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Dunigan v. Liberty Mutual Insurance Co.

Court of Appeals of Iowa

June 5, 2019

LESTER DUNIGAN, Plaintiff-Appellant,
v.
LIBERTY MUTUAL INSURANCE COMPANY d/b/a LIBERTY MUTUAL FIRE INSURANCE COMPANY, Defendant-Appellee.

          Appeal from the Iowa District Court for Polk County, Paul D. Scott, Judge.

         Lester Dunigan appeals the adverse summary judgment ruling on his claim for underinsured motorist insurance coverage against Liberty Mutual Insurance Company.

          Zachary C. Priebe and Jeff Carter of Jeff Carter Law Offices, P.C., Des Moines, for appellant.

          Benjamin T. Erickson and Andrew D. Hall of Grefe & Sidney. P.L.C., Des Moines, for appellee.

          Heard by Vogel, C.J., and Mullins and Bower, JJ.

          Mullins, Judge.

         Lester Dunigan appeals the adverse summary judgment ruling on his claim for underinsured motorist coverage against Liberty Mutual Insurance Company (Liberty Mutual). He argues the district court erred by applying Illinois law to the insurance policy, contending the plain language of the policy requires the application of Iowa law. Further, he argues Liberty Mutual failed to obtain a written declination of underinsured motorist coverage as required by Iowa Code section 516A.1 (2014), which results in underinsured motorist coverage being read into his policy.

         I. Background Facts and Proceedings

         On October 8, 1997, Lester Dunigan and his wife Ella completed and signed an application for motor vehicle insurance covering multiple vehicles with Liberty Mutual. The application provided the insurance would commence at 12:01 a.m. on October 9. Dunigan's address on the application was in Rock Island, Illinois, and the application indicated that he provided an Illinois driver's license. The insurance coverage's liability limit for uninsured motorists was $20, 000 to $40, 000 with no coverage for underinsured motorists, as indicated by a line through the designated box. The application also included a provision that stated, "I reject uninsured and underinsured motorists coverage equal to my bodily injury liability limits and instead select the limits indicated on my option form." The box next to the line was not checked, but Dunigan's signature appears on the signature line immediately below the provision.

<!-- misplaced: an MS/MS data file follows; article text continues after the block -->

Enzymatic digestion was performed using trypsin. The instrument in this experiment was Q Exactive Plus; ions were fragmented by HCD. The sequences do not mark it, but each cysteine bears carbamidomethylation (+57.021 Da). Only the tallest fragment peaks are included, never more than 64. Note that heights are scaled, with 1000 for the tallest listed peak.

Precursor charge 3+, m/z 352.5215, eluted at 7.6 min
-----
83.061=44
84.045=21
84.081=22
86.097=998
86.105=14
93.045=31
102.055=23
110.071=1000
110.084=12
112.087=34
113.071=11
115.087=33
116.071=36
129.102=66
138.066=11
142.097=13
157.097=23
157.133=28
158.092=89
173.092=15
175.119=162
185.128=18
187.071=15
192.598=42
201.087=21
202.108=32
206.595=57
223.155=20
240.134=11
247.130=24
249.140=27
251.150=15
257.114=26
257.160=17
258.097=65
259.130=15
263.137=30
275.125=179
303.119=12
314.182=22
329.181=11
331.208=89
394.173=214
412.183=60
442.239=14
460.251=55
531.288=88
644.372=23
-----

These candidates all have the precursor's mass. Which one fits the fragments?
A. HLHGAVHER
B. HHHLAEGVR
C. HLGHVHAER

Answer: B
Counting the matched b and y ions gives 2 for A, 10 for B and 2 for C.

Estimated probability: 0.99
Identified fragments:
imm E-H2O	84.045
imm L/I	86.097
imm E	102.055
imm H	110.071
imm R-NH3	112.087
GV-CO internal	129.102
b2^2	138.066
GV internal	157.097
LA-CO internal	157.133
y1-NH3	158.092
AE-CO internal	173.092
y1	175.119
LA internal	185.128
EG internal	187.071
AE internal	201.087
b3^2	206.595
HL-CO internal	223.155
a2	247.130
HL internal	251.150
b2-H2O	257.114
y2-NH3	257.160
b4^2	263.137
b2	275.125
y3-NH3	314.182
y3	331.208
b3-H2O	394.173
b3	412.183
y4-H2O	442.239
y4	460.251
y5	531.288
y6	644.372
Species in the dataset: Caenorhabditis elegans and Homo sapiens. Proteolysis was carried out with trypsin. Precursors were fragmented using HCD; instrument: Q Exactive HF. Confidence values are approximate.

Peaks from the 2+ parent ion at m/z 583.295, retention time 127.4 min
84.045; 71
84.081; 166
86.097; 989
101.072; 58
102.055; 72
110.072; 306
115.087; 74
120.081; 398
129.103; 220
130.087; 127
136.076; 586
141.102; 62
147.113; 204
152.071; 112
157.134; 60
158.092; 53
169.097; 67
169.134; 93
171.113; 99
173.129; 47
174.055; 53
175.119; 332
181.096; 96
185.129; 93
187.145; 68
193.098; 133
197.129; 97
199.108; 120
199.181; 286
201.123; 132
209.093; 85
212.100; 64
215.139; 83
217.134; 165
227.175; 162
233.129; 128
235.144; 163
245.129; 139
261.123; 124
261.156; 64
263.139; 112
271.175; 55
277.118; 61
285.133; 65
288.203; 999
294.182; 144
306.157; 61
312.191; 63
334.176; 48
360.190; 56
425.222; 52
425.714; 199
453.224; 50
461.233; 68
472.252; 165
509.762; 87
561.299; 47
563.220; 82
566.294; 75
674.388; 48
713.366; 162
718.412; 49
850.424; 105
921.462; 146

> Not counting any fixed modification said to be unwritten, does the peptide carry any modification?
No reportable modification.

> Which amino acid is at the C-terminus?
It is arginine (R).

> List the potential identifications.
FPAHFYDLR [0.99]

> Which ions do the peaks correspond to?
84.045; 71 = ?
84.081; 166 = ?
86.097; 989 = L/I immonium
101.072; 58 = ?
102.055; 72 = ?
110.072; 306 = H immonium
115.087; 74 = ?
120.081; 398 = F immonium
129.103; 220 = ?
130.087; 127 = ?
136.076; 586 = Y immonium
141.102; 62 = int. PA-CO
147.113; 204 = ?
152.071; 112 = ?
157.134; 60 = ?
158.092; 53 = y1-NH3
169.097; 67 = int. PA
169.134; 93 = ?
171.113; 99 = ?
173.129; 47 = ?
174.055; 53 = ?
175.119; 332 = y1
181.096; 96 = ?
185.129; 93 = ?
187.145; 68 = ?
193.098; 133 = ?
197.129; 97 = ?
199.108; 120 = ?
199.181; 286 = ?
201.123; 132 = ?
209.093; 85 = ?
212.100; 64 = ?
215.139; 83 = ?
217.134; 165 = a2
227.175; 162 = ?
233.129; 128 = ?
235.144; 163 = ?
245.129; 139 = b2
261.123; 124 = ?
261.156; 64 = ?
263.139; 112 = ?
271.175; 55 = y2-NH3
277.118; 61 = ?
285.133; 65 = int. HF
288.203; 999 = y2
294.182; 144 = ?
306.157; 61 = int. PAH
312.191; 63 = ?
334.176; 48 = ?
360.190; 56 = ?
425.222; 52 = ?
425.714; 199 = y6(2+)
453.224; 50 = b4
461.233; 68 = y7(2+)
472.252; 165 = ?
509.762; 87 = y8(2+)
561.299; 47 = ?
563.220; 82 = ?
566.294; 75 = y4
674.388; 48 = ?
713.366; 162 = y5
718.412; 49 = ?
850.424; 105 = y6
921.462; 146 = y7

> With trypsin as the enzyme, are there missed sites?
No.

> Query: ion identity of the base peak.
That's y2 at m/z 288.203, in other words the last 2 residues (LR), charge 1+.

On a separate page noted as "3 of 5" and titled "Uninsured Motorists Property Damage Coverage," two options were provided "[i]f you do not have Collision Coverage." Option 1 allowed for the election of coverage on specific vehicles. Option 2 was the rejection of coverage for all vehicles. Neither option was selected on the form. The form also included the following paragraph:

I am aware, unless I indicate otherwise to Liberty Mutual in writing, that my coverage choices of Uninsured Motorists Coverage, Underinsured Motorists Coverage, and Uninsured Motor Vehicle Property Damage coverage shall apply throughout the policy period, regardless of any changes such as the replacement or addition of vehicles or drivers, and to all renewals, amendments, replacements or reinstatements of this policy.

         Dunigan signed his name on the signature line below the paragraph. A fourth form, noted "Dunigan" and "4 of 5" at the top, provided:

We recommend that you maintain UNINSURED MOTORISTS COVERAGE limits equal to your bodily injury limits. . . .
Please be aware that any summary of coverage on these pages is necessarily general in nature. Your policy contains specific definitions, exclusions, terms, and conditions. In case of any conflict, your policy language will control the resolution of any coverage questions. If you have any questions about this coverage or its cost, please contact your local Liberty Mutual Sales Office before completing this form.
Listed below are the available single and separate limits of UNINSURED and UNDERINSURED MOTORISTS COVERAGE and the applicable premium for each. Please check the box next to the limits you wish to select.